Title:
Power Inverter with Multi-Fed On-Board Power Supply
Kind Code:
A1


Abstract:
An inverter includes a DC/AC converter connectable to a DC power grid, at least one DC/DC converter arranged upstream of the DC/AC converter and providing a galvanic isolation, and a DC voltage link at the input of the at least one DC/DC converter and connectable to at least one DC power source. The inverter also includes at least one further DC voltage link which is galvanically isolated from the first DC voltage link by the DC/DC converter, on-board voltage rails supplying a controller and other auxiliary devices of the inverter with electric energy; and an on-board supply unit. The on-board supply unit is configured and adapted to feed the electric energy into the on-board voltage rails both out of the first DC voltage link and out of the at least one further DC voltage link.



Inventors:
Müller, Burkard (Kassel, DE)
Bethke, Lars (Goettingen, DE)
Application Number:
13/597857
Publication Date:
12/20/2012
Filing Date:
08/29/2012
Assignee:
SMA Solar Technology AG (Niestetal, DE)
Primary Class:
International Classes:
H02M7/537; H02J1/00; H02M7/48; H02M1/00
View Patent Images:



Foreign References:
EP20589212009-05-13
Primary Examiner:
WARMFLASH, MICHAEL J
Attorney, Agent or Firm:
Eschweiler & Potashnik, LLC (Rosetta Center 629 Euclid Ave., Suite 1000, Cleveland, OH, 44114, US)
Claims:
What is claimed is:

1. A power inverter for feeding electric energy from at least one DC power source into an AC power grid, the inverter comprising: a DC/AC converter configured and adapted to be connected to the AC power grid; at least one DC/DC converter arranged upstream of the DC/AC converter and configured to provide a galvanic isolation between its input and output; a first DC voltage link arranged at the input of the at least one DC/DC converter, and configured and adapted to be connected to the at least one DC power source; at least one further DC voltage link arranged between the DC/DC converter and the DC/AC converter, and which is galvanically isolated from the first DC voltage link by the DC/DC converter; a controller configured to provide control signals to the DC/AC converter and the at least one DC/DC converter; on-board voltage rails configured and adapted to supply the controller with electric energy; and an on-board supply unit configured and adapted to feed the electric energy into the on-board voltage rails; wherein the on-board supply unit is configured and adapted to feed the electric energy both out of the first DC voltage link and out of the at least one further DC voltage link.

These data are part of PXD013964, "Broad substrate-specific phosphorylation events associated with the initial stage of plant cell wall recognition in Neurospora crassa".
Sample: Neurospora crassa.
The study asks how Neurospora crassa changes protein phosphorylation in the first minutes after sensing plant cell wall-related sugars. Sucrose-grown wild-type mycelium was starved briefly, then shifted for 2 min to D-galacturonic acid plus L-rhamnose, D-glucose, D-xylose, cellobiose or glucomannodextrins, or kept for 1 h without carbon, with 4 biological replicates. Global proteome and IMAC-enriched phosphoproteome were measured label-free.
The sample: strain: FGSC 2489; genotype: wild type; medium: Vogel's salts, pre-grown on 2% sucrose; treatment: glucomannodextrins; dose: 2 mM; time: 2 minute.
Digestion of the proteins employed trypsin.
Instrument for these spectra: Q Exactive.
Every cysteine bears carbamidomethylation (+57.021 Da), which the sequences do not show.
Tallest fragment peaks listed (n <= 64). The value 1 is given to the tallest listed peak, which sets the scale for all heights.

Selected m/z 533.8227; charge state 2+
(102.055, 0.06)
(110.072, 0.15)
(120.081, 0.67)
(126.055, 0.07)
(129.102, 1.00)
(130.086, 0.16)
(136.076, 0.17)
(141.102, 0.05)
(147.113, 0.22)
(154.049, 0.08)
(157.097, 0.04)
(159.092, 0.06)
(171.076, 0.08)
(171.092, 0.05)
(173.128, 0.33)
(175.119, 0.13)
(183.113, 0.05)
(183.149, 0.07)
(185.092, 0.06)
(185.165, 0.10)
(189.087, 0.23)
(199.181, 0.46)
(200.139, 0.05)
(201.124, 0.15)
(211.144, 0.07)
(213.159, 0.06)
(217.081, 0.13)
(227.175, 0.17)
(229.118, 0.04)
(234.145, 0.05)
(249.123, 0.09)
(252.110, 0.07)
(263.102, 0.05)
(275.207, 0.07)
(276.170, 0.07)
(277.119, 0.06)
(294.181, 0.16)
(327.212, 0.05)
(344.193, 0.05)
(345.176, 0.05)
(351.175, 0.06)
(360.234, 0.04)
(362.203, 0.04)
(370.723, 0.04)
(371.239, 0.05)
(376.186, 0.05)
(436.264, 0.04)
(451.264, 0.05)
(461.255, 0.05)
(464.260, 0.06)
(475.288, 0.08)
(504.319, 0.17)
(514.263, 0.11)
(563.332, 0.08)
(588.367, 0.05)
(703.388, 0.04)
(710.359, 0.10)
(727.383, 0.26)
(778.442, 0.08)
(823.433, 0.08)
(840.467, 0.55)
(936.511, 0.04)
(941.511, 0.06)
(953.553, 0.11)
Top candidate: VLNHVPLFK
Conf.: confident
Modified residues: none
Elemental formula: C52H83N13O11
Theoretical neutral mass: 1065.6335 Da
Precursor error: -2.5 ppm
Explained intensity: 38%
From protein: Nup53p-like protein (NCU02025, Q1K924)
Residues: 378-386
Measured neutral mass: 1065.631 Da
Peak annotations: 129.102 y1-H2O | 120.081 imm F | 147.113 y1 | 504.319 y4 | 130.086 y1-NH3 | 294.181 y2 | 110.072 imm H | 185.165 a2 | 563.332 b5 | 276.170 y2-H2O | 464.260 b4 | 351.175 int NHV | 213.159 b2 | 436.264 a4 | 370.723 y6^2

2. The inverter of claim 1, wherein a capacitance of the first DC voltage link is smaller than a capacitance of the at least one further DC voltage link.

3. The inverter of claim 2, wherein the capacitance of the first DC voltage link is less than 50% of the capacitance of the at least one further DC voltage link.

4. The inverter of claim 3, wherein the capacitance of the first DC voltage link is less than 25% of the capacitance of the at least one further DC voltage link.

5. The inverter of claim 4, wherein the capacitance of the first DC voltage link is less than 10% of the capacitance of the at least one further DC voltage link.

6. The inverter of claim 5, wherein the capacitance of the first DC voltage link is less than 5% of the capacitance of the at least one further DC voltage link.

7. The inverter of claim 1, wherein the on-board supply unit is configured and adapted to primarily feed the electric energy into the on-board voltage rails out of the first DC voltage link and secondarily feed the electric energy into the on-board voltage rails out of the at least one further DC voltage link.

8. The inverter of claim 7, wherein the on-board supply unit comprise a voltage controller for an on-board supply voltage present at the on-board voltage rails, wherein the voltage controller is configured to define a feeding power of the on-board supply unit out of the first DC power link and a feeding power of the on-board supply unit out of the at least one further DC power link depending on a difference between the actual value of the on-board supply voltage and a reference value.

9. The inverter of claim 8, wherein different control variables for the feeding power out of the first DC power link and for the feeding power out of the at least one further DC power link are set in the voltage controller

10. The inverter of claim 8, wherein the voltage controller is configured and adapted to be fed out of the first DC voltage link as long as the on-board supply voltage is not yet present, and by the on-board supply voltage out of the on-board supply unit afterwards.